Express Exclusive: Chhattisgarh govt pays for all TV news that is fit to buy
Sahara Samay refused to comment.
Political and media observers in the state trace the phenomenon to the assembly elections of 2003 when media houses and politicians, led by the then Congress government, entered into "sponsored news" deals. The relationship was apparently low-key until Raman Singh's government began investing heavily in marketing itself and media companies began diversifying into power, steel and real estate, leading to both sides finding a mutual need.
The state government's financial records show that until 2007, small, local firms were hired to produce documentaries and promotional features and these were given to news channels to broadcast. Subsequently, the government directly asked the channels to produce "news stories". The consenting relationship between the establishment and the media had its teething troubles and ugly spats would sometimes spill out into the open. For instance, the government had last year publicly accused ETV of resorting to paid news and blackmailing.
Over the years, however, the government and the channels seem to have ironed out the glitches in their relationship and even come up with explanations and justifications for crossing the line, the observers said.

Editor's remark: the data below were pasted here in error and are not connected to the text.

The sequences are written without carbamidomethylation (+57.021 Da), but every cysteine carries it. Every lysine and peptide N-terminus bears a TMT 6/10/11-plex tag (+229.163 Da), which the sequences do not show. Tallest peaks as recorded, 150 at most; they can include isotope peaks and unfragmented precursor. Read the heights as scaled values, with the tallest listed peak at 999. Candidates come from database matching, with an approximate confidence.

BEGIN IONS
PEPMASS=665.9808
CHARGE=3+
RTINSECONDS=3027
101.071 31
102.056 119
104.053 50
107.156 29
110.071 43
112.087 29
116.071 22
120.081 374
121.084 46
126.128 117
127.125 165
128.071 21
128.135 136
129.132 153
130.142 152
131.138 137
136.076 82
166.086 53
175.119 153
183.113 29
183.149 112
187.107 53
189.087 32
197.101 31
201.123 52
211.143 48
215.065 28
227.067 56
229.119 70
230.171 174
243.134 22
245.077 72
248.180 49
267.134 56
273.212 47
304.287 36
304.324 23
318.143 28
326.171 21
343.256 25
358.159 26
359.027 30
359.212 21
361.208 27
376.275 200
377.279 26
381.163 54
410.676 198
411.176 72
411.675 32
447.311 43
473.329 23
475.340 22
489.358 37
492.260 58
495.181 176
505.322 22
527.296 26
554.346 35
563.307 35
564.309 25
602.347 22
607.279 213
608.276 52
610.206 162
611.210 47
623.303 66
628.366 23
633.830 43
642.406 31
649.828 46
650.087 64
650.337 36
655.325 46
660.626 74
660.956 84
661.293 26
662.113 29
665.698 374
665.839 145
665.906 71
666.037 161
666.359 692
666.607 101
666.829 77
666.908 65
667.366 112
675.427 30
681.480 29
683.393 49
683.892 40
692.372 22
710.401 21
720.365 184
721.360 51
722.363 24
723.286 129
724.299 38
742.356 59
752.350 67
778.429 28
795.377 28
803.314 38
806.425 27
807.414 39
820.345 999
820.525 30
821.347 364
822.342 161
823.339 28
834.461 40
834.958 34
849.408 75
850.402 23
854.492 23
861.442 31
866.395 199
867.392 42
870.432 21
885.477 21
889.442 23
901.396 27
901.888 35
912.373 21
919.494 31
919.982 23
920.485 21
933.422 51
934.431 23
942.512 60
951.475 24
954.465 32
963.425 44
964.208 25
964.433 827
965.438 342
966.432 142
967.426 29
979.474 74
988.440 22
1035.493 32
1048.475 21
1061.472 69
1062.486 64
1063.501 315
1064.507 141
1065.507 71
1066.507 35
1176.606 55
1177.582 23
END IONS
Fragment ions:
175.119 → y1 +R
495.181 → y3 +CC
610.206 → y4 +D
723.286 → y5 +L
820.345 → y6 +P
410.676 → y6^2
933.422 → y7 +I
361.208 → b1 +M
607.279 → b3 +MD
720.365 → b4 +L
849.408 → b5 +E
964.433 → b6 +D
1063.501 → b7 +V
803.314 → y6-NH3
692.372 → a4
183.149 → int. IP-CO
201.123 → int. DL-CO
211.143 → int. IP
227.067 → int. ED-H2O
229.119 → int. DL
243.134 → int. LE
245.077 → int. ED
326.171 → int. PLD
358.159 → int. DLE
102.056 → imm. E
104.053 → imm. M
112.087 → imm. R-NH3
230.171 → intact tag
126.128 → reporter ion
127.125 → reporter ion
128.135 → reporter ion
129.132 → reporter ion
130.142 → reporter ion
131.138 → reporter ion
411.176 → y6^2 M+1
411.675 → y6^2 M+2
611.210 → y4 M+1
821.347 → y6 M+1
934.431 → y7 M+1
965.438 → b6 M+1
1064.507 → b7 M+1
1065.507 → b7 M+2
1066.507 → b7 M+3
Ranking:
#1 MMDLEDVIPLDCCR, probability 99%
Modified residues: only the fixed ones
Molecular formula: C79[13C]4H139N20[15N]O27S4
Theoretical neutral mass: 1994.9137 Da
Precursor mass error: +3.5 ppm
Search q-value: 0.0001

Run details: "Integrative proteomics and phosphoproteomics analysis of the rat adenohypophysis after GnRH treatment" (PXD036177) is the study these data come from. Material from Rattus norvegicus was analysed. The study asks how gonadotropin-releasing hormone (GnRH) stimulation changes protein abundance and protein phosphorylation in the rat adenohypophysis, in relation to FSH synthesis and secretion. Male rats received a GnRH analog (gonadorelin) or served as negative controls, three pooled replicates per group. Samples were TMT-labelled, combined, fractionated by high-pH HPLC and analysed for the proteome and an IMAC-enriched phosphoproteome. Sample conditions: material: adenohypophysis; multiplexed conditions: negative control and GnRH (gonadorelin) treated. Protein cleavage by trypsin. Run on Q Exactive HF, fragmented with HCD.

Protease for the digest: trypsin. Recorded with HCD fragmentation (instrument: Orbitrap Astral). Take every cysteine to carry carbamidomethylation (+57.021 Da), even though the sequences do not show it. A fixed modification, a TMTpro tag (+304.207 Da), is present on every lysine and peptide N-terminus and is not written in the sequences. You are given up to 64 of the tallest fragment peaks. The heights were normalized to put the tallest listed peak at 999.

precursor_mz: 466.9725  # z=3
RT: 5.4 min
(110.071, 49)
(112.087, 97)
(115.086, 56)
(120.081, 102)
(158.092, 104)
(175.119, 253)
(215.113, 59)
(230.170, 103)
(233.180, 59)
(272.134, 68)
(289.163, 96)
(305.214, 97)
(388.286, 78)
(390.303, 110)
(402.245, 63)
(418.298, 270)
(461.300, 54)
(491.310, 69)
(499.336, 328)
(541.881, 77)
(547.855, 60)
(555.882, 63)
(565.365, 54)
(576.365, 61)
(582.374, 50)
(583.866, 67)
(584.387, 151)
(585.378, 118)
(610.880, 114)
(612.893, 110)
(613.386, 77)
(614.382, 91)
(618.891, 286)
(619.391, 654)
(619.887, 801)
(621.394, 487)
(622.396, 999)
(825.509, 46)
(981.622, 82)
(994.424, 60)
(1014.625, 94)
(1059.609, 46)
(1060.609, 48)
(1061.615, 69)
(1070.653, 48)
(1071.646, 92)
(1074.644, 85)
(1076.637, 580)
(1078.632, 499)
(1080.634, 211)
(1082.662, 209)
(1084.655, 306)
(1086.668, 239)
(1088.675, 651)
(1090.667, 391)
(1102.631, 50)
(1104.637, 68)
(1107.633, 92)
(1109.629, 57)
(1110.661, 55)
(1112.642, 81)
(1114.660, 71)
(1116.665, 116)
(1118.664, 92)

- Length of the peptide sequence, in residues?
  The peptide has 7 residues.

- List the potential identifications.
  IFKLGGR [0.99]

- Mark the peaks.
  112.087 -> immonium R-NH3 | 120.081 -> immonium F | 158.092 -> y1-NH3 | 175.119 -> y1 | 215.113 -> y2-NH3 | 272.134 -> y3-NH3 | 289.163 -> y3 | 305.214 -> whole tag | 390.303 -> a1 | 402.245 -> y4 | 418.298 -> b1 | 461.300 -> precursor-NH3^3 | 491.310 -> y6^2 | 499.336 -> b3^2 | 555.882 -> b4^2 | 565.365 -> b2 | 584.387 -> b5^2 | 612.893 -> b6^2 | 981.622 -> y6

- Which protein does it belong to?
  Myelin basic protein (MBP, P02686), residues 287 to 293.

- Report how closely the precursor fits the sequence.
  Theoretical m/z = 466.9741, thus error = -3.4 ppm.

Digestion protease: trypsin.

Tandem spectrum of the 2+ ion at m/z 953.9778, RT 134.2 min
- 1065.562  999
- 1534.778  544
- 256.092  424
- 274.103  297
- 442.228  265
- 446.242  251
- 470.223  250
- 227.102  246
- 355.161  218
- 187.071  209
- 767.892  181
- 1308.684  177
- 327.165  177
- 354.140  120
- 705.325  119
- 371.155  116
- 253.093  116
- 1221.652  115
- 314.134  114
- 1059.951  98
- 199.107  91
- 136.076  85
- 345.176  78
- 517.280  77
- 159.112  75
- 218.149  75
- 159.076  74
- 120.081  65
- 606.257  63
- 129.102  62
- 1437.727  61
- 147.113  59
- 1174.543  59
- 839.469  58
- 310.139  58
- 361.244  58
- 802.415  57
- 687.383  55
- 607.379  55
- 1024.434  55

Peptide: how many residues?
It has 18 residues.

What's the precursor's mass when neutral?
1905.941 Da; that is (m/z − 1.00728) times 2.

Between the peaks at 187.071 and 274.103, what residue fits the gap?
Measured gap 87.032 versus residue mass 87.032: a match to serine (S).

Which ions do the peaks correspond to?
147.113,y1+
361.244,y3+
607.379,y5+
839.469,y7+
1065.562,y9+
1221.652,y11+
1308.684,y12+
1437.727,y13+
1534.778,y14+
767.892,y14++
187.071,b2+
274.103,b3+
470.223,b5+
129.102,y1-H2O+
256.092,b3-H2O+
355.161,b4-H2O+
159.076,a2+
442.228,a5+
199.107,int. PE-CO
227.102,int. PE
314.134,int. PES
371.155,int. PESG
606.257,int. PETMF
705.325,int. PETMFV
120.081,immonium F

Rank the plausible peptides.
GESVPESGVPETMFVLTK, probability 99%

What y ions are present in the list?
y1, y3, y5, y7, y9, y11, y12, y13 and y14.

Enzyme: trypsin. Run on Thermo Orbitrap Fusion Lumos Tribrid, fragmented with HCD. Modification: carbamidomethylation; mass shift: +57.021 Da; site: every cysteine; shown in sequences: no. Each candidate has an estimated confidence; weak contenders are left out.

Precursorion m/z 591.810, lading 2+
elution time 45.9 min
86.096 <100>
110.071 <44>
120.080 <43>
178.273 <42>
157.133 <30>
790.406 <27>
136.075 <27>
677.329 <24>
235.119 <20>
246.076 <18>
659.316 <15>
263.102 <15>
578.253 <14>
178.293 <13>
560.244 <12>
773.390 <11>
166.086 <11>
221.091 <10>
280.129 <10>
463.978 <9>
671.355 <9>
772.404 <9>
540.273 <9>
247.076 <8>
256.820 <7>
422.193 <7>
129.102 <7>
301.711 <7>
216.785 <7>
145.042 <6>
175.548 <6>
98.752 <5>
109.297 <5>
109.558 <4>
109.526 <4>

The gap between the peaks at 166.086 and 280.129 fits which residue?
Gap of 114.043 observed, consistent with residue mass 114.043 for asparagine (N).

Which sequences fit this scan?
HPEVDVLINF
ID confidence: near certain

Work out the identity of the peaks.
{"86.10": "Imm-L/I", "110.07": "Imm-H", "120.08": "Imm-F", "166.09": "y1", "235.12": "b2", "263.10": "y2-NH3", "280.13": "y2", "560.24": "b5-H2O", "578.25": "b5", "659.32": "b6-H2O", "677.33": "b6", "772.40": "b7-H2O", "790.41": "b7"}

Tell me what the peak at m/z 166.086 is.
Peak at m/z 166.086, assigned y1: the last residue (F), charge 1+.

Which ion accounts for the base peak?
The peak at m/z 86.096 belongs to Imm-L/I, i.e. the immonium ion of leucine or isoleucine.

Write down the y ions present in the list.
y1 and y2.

Some examples of the Chhattisgarh government's PR
department paying TV channels for favourable coverage, and proposals from channels for paid coverage:
In March 2010, Z24 produced a report titled 'Jenelia Ki Lal Kahani' or 'Jenelia's Red story' after Bastar police arrested a woman named Jenelia on suspicion that she was a Maoist. The report was produced even before the woman's interrogation could be completed and the police could establish she was indeed a Maoist extremist. Z24 submitted a CD containing the report and a copy of the script, along with the CD of another story, to the PR department and demanded Rs 10 lakh plus service tax. Officials paid them Rs 4 lakh saying "the channel did not repeat the programme on prime time. Also, most of it was file footage".
- Important for young Kashmiris to continue doing what they are doing at the moment
- ‘Masaan’ and ‘Sairat’ talk about a feudalism and misogyny that won’t wither away
- Politics today is telling students to think within, as well as beyond them
- Make I-T laws less subjective, fix accountability of officers
- Modi regime has had to tell a new story in a rapidly changing global economy
- The next thousand days